UPDATE: I've now seen more of the text of the council's letter. It is phrased in lawyerese but it clearly is designed to secure the action the council want through inducing fear of legal proceedings. I claim no knowledge of legal matters, but I thought I detected in the phrasing a slight reluctance to state the threat in so many words. I suspect that they dare not make the threat plainly because they know they would be laughed out of court. They are relying on Mr Holford being intimidated. He doesn't seem to be.
I say again: this has nothing to do with preventing hatred against Muslims. Tower Hamlets council are taking advantage of the general and correct sentiment against real hate speech to cover their own tails. This is what always, always, always happens under a regime of censorship. You've heard Cocteau's saying: "The purity of a revolution can last a fortnight." Here's my saying to match: "The purity of a hate-speech law can last a week, so long as it's a week when the council are on strike."
Sunday, April 13, 2003
Amoral and utopian multiculturalism. These thoughts also stem indirectly from the Jim Bennett article linked to in the post below, but I couldn't fit them in the right place there so I offer them as a separate post.
Our present multiculturalism is amoral and utopian. The two qualities go together more easily than you might think. To see why, look at relationships between people.
Churchill described Lenin's sympathies as being "...cold and wide as the Arctic Ocean, his hatreds tight as the hangman's noose. His purpose to save the world, his method to blow it up." Those who love all mankind have frequently been ruthless: I would prefer to trust a man or woman who has loved well a few precious others. Such a person is more benevolent even to a stranger.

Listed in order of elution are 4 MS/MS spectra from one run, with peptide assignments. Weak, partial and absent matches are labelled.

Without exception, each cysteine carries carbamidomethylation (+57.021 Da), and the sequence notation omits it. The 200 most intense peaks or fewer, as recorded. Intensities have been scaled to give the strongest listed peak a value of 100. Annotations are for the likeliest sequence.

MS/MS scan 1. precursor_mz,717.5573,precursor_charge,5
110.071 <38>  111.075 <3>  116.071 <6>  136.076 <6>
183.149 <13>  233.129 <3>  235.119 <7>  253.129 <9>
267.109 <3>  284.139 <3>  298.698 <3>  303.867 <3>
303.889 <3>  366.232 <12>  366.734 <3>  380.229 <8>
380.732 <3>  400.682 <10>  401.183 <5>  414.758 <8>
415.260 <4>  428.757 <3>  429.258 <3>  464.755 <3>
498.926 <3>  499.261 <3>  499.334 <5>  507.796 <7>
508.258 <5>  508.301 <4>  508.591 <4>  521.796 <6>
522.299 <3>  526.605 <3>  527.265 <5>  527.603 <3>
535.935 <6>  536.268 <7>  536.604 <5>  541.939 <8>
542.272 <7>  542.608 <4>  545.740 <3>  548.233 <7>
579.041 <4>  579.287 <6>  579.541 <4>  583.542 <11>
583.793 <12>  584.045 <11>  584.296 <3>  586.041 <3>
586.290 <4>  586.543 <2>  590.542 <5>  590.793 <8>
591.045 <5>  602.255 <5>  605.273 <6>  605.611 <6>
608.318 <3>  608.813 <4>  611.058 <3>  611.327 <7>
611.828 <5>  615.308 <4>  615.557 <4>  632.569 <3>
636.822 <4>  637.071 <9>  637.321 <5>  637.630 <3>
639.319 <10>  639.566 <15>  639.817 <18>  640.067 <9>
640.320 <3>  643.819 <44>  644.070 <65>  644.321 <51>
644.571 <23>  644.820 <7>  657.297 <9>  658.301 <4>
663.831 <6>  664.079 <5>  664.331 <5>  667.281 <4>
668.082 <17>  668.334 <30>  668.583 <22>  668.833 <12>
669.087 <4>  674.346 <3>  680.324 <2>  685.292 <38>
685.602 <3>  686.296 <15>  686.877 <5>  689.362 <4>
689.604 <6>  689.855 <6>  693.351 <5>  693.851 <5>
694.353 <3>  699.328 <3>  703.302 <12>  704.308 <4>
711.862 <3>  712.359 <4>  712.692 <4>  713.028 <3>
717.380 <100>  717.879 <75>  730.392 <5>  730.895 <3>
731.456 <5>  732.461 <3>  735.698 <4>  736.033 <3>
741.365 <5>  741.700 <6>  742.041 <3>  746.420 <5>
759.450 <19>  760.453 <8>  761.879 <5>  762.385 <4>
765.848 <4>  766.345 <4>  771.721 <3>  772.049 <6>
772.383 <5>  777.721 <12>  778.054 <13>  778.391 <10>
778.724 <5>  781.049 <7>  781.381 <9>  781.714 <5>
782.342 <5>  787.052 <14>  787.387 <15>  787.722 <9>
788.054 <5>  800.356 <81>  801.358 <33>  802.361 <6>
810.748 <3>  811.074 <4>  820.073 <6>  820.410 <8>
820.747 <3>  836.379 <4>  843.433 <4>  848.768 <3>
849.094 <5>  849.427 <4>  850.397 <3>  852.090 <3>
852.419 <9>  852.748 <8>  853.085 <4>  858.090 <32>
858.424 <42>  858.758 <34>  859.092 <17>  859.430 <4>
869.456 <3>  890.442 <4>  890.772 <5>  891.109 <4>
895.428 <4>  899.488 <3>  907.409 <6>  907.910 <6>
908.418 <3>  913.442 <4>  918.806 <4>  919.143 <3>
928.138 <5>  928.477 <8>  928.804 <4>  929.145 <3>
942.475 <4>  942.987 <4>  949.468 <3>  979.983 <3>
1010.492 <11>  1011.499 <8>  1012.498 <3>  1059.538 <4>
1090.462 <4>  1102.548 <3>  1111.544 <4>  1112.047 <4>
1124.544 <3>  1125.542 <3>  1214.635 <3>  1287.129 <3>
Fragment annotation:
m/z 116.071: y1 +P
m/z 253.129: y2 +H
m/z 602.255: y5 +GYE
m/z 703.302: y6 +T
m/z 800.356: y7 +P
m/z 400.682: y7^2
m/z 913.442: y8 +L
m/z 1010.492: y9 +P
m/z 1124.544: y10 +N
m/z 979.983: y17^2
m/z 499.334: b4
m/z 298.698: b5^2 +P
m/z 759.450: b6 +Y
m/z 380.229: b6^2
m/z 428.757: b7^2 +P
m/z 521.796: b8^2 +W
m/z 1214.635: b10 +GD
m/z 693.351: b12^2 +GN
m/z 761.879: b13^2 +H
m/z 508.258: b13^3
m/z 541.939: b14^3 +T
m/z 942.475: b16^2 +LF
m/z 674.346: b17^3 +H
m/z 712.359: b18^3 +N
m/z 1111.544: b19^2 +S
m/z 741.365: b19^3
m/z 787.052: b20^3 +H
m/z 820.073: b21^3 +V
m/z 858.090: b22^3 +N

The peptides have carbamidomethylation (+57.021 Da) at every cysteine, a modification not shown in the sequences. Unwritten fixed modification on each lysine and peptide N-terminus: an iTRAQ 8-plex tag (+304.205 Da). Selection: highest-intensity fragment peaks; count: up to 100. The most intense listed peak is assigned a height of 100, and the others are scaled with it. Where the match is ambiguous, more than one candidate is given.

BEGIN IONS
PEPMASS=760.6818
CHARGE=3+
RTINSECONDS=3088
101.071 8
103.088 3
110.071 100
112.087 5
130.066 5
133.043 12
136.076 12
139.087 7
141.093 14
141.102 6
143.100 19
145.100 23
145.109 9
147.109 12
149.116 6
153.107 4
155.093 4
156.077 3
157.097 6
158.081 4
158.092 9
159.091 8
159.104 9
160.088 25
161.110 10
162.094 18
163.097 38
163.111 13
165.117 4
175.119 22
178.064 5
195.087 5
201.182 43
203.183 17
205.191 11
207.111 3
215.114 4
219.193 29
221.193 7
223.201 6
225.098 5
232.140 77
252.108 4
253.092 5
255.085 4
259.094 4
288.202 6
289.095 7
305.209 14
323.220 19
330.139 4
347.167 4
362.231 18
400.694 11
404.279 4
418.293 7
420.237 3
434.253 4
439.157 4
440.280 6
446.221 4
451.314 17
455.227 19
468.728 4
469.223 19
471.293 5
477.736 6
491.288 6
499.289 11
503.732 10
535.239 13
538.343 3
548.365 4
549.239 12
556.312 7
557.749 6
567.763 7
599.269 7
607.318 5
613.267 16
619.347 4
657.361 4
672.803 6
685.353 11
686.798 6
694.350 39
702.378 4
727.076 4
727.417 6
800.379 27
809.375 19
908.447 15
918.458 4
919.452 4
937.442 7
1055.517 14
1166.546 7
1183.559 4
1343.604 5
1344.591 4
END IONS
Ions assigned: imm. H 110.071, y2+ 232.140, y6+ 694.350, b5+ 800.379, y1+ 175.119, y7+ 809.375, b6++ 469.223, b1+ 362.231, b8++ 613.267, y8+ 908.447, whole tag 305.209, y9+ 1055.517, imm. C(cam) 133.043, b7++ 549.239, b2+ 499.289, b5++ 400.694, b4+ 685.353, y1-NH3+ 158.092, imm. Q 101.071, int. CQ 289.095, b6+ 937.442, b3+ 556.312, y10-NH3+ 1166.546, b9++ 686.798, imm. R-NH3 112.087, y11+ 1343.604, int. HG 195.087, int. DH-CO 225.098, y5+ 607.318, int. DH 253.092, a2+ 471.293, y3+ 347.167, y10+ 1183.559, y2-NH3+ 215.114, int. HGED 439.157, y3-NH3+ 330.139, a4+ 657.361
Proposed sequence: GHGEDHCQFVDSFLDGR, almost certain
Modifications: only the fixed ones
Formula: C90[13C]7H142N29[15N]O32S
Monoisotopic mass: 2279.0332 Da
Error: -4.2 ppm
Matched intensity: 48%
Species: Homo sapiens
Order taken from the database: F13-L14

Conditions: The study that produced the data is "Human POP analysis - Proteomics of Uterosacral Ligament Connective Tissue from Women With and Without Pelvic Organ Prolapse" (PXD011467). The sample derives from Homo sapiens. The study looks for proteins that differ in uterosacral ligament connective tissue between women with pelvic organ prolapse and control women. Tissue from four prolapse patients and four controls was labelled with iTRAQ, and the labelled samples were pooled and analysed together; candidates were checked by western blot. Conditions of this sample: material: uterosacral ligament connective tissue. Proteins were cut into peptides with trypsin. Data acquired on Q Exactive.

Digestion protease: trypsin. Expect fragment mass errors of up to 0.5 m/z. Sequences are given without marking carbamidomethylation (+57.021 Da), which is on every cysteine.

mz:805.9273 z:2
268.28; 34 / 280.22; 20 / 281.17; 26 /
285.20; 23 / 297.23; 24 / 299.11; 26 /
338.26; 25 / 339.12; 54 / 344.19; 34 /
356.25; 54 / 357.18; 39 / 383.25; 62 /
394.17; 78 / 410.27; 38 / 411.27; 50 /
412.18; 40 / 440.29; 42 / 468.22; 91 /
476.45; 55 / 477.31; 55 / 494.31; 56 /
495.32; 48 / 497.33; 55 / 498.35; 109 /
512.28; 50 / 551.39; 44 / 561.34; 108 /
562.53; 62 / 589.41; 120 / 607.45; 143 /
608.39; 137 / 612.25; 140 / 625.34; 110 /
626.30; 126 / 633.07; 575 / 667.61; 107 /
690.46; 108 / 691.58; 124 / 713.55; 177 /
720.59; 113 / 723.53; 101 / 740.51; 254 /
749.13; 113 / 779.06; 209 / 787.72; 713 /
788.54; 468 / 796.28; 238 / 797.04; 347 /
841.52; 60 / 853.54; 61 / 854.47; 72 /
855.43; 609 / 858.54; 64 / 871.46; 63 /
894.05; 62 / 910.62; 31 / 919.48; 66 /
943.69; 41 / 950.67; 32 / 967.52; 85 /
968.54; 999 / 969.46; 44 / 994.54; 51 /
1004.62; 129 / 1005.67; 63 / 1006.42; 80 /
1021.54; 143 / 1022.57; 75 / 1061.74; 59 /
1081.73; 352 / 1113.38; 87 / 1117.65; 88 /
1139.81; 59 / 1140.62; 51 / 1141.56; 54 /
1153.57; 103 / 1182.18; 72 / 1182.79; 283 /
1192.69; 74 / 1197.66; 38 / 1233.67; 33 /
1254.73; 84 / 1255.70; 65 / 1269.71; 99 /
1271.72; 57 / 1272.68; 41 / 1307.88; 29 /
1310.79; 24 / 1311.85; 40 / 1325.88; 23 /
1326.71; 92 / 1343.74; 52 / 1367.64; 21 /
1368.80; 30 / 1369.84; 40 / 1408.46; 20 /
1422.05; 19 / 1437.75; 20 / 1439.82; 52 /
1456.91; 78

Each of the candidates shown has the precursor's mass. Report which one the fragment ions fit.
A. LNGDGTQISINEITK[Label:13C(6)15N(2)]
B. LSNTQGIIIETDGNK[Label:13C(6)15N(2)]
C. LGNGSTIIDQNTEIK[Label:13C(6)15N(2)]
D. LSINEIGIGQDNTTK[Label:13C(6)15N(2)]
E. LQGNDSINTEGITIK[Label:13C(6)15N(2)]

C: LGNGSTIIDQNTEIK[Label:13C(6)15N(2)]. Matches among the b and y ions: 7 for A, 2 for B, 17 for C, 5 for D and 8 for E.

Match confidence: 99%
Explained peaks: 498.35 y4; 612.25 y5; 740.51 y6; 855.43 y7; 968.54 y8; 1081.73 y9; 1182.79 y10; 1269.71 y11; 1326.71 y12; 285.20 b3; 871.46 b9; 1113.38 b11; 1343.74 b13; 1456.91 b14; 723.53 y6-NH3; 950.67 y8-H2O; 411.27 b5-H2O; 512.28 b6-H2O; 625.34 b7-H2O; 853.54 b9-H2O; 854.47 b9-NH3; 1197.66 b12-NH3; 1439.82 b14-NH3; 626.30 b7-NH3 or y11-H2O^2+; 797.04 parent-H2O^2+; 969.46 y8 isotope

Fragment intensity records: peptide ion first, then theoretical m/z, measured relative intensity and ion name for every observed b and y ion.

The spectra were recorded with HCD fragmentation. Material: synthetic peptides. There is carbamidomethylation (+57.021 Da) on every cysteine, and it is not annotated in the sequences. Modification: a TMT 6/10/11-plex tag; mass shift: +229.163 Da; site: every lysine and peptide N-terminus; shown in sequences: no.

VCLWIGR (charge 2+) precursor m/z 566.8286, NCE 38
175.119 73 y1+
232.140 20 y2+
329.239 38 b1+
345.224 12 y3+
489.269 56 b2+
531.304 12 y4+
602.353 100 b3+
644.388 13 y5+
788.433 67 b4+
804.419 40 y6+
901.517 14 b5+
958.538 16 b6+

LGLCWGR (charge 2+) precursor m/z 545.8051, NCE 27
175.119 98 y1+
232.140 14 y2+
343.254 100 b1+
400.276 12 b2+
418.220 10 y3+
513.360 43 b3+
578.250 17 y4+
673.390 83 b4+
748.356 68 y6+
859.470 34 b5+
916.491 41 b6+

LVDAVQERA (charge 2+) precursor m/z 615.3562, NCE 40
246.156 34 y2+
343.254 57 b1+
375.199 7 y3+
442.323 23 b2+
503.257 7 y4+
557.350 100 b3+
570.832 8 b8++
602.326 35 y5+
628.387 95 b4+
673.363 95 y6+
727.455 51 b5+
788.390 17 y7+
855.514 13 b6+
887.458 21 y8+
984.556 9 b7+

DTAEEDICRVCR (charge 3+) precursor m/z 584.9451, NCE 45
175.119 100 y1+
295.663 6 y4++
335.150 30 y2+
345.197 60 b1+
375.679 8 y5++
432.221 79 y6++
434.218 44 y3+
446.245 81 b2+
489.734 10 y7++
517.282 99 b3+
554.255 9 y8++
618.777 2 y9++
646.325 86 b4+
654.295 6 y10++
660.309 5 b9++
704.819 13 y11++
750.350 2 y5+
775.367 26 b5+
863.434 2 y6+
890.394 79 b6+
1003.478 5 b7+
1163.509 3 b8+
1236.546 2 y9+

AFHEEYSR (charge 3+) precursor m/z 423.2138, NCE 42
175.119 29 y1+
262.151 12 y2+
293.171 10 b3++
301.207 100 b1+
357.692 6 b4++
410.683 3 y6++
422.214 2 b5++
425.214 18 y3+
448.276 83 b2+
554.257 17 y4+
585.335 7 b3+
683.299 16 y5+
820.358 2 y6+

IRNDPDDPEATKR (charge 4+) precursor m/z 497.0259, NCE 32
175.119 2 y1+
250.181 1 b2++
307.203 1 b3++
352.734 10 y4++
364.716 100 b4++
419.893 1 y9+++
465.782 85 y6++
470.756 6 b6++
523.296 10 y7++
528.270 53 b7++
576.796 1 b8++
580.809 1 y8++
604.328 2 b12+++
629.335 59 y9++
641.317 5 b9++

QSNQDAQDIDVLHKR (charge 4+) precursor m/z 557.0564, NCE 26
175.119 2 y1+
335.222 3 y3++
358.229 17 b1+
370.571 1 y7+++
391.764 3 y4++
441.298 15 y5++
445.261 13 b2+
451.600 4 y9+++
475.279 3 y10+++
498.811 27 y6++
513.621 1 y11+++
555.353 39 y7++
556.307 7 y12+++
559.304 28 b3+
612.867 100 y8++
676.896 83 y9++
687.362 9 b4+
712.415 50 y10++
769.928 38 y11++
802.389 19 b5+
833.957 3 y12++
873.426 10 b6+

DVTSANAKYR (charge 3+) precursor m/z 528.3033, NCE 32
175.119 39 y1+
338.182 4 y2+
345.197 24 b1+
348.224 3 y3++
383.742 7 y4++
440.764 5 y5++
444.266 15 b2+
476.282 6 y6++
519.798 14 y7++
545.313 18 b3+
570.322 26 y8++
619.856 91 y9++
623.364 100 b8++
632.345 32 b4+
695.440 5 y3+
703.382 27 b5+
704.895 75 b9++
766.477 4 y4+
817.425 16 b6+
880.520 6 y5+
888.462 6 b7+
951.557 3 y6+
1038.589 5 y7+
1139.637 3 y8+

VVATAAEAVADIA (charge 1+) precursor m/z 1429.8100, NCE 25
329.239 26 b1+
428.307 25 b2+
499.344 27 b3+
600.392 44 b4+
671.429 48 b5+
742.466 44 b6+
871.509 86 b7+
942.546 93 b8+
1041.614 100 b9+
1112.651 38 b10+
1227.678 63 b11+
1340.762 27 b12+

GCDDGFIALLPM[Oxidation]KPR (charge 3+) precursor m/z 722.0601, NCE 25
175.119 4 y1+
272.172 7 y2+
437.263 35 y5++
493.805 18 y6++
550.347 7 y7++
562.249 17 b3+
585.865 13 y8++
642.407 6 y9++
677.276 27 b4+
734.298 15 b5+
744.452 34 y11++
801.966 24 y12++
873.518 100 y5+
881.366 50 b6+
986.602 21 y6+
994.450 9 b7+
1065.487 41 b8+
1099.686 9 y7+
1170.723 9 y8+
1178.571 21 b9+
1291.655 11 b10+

One of the distinguishing features of love (whether family love, or the love of deep friendship - romantic or marital love doesn't come into this analogy) is indistinguishable levels of love for the people within the circle. The very phrase "levels of love" sounds odd: the relationship simply is not scalar. A loving mother cannot choose between her children; a loving child cannot chose between his parents, a friend cannot choose between his friends, a family member cannot choose between the others in his family. It would be like choosing between your lungs and your heart. This ideal is not always attained, but it is attained far more often than most of our other ideals.
Trying to love a crowd is impossible. No one man can begin to know them all, yet alone know them well enough to love. One can and should, of course, have goodwill towards the crowd. And as time goes by a person who was once in the crowd can become better known, better liked, until, perhaps, that person becomes loved and loves in return. But note that there is no way to reach get inside the circle except by a process of choice and assessment, of admiring this and disliking that. You don't pick your closest friends at random. You don't pick your husband at random.
It is a sham to detatch one aspect of mature love, its reluctance to say that A is loved more than B, and and try and bolt it on to something way short of love, mere goodwill. Worse than that it is a barrier to friendship; if you are forbidden to assess you can never get through the middle stage of wishing to know a person better.
As for people, so for cultures. We dream of a utopia where all the world's cultures will be cherished equally. It is impossible. It's like trying to love the crowd. But a person, and a culture, is the richer for having loved one or two others well.
The death of the Judeo-Germanosphere. Jim Bennett has written an important article.
When I first thought about the Holocaust I focussed on asking how could the Germans, with all their accomplishments, do such a thing.
I did consider the ancient evil of Christian Jew-hatred, and the bitter irony whereby the laws excluding Jews from 'respectable' professions such as soldier or farmer brought them first prosperity then death. In general, however, the picture uppermost in my mind was that of the resentful Germans seeking any vulnerable group to blame for their troubles. They picked the Jews, I thought, mostly because they were available.